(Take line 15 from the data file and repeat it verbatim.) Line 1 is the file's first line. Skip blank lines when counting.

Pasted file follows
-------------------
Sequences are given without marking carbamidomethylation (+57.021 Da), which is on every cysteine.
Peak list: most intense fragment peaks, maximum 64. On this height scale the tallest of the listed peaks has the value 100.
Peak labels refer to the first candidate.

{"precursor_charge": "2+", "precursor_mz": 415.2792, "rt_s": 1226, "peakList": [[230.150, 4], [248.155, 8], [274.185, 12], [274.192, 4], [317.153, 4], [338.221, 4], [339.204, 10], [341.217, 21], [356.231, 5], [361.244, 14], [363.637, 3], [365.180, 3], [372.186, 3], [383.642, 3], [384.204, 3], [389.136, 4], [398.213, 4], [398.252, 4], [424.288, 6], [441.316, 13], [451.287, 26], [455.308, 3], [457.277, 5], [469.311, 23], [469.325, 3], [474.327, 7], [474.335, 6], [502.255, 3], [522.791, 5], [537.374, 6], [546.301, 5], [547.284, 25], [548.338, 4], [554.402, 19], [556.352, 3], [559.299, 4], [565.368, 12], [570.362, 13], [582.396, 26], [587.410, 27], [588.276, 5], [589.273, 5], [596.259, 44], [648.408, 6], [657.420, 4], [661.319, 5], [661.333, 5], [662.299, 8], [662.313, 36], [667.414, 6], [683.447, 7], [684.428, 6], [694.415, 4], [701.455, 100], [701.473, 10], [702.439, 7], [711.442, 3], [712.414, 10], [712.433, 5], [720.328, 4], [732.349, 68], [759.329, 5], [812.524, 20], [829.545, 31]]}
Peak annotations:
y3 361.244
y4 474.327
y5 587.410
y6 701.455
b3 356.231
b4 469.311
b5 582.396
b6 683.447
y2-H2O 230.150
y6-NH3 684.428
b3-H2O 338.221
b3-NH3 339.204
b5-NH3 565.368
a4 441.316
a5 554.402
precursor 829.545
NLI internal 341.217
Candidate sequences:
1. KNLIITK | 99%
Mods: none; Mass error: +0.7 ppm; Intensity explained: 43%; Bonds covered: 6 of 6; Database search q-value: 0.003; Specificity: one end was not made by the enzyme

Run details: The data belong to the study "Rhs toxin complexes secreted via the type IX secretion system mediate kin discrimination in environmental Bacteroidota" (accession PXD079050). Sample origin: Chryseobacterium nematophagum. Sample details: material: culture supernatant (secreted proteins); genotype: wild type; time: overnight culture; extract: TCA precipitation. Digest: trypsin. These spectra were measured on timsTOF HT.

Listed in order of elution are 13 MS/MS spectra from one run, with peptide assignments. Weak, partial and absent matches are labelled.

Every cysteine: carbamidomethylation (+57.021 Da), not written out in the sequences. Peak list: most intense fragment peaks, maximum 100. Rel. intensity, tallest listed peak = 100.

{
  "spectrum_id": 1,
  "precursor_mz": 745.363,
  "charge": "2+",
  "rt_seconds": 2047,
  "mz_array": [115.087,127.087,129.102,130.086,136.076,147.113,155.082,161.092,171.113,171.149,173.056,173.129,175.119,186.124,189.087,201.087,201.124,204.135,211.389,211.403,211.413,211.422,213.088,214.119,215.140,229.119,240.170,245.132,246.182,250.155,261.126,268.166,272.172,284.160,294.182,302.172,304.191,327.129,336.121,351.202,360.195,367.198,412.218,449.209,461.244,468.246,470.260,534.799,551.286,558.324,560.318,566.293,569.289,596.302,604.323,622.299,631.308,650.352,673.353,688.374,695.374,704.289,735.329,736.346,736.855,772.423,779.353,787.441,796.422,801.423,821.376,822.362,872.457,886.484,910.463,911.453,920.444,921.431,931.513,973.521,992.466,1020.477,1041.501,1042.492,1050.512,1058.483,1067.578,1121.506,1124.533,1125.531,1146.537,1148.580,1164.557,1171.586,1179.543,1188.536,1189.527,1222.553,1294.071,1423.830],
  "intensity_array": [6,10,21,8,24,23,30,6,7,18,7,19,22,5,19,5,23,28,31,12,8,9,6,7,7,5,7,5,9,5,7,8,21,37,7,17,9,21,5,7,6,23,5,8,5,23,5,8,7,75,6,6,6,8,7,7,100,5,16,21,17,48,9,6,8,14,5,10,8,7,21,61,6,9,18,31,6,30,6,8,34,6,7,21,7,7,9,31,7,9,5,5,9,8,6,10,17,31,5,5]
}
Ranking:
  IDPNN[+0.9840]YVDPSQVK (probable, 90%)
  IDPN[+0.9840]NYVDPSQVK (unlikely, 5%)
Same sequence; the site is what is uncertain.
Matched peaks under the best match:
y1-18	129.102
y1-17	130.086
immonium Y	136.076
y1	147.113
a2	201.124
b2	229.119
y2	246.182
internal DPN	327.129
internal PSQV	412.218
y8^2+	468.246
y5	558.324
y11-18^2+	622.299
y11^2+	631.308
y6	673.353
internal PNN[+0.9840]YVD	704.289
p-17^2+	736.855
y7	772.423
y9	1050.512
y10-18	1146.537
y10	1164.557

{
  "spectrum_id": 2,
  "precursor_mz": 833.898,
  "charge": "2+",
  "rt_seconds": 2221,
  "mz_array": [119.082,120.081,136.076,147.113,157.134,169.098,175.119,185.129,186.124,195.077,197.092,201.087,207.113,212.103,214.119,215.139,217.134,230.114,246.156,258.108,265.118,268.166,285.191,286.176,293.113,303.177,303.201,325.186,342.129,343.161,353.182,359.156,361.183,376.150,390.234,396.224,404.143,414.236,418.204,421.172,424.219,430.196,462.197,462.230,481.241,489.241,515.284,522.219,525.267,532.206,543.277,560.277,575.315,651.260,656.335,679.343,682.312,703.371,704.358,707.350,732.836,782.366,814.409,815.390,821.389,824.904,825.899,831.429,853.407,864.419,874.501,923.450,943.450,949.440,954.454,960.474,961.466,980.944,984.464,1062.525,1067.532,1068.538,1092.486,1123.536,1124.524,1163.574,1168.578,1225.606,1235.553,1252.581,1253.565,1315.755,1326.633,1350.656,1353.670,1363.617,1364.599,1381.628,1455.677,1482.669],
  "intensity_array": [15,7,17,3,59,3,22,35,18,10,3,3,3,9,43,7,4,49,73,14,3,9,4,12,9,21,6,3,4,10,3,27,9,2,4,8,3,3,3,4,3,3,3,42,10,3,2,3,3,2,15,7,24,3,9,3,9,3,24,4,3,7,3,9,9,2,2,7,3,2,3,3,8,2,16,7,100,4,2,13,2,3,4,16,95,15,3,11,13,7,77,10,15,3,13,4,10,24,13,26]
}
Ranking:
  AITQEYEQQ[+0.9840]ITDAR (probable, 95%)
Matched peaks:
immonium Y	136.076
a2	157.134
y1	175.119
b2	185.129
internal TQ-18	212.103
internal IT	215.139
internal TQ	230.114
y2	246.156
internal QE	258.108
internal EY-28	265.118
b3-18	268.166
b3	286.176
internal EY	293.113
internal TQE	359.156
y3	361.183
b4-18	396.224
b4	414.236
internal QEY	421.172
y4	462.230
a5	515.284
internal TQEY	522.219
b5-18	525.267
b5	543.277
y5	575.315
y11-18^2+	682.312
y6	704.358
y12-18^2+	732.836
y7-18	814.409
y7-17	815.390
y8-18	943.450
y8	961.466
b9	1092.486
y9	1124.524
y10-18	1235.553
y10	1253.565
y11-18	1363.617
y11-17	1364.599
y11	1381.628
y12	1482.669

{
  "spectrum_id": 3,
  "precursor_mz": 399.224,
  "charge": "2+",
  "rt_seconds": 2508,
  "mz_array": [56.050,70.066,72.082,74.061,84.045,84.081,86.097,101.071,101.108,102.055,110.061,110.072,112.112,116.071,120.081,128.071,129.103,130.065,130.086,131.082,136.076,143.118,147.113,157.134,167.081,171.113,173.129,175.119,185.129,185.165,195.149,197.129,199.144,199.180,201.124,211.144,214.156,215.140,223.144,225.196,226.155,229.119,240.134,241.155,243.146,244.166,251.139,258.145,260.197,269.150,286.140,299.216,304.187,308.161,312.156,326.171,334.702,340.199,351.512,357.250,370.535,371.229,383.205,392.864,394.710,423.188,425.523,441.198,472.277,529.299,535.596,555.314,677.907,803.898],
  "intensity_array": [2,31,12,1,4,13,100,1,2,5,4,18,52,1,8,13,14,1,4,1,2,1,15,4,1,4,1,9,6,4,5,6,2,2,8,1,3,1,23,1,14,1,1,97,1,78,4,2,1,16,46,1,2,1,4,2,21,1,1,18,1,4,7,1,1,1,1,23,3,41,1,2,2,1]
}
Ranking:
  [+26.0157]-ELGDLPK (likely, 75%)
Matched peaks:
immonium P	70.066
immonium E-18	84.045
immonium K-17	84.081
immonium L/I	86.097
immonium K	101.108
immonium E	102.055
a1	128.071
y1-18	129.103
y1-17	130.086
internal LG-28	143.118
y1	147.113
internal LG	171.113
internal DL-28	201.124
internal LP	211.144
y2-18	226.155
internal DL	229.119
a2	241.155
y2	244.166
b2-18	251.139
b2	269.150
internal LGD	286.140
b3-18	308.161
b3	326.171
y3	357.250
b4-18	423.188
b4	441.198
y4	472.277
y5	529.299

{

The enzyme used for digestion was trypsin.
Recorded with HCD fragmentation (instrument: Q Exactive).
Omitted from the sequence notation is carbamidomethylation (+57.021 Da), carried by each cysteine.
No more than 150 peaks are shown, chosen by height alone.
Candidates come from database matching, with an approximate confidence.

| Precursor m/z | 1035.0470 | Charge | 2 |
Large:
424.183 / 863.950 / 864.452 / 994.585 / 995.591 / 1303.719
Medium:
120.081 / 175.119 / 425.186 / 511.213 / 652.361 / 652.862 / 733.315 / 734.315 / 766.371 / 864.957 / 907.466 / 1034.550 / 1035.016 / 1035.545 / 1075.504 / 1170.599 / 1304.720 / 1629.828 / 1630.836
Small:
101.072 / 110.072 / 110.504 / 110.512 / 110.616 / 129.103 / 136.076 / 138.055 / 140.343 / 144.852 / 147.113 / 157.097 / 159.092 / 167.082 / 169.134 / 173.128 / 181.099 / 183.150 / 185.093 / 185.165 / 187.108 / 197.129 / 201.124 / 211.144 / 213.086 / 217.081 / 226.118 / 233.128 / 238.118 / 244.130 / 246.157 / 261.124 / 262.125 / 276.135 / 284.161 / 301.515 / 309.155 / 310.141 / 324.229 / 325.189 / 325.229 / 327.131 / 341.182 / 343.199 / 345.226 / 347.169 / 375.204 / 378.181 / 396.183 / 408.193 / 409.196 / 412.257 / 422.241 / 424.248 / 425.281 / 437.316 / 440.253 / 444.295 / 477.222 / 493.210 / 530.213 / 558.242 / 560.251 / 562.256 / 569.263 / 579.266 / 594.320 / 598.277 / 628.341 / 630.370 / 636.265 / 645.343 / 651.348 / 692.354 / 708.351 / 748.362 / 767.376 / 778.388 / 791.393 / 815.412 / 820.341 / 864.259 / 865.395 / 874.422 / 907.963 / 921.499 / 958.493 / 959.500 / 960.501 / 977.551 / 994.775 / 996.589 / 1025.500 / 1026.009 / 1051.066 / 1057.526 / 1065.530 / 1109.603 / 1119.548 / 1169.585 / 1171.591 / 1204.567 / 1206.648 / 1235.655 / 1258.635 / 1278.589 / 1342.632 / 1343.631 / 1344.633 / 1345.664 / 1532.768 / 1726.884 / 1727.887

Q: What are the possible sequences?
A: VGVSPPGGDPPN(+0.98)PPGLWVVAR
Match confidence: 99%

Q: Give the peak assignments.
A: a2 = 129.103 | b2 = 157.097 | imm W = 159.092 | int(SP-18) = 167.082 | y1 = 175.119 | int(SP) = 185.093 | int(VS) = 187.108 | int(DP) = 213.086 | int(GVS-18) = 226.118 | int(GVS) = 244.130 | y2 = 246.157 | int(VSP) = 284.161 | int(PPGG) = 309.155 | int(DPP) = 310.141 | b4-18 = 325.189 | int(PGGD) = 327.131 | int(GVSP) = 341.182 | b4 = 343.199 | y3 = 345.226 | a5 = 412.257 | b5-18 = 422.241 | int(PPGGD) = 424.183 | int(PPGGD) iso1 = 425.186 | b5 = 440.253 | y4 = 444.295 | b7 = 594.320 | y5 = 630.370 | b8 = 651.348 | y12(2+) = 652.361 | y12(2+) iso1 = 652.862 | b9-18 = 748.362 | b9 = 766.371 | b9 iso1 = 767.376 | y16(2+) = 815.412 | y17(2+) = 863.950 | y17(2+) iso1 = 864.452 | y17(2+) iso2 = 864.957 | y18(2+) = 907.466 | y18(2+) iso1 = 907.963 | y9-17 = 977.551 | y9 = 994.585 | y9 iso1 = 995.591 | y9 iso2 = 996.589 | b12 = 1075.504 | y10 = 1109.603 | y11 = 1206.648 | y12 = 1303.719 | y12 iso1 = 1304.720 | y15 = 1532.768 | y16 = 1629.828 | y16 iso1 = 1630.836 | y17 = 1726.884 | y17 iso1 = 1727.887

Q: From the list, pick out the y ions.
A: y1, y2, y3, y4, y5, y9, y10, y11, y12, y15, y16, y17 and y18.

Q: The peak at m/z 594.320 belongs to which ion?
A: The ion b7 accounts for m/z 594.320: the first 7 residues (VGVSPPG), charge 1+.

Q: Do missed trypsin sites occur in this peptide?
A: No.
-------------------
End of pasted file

y6-NH3 684.428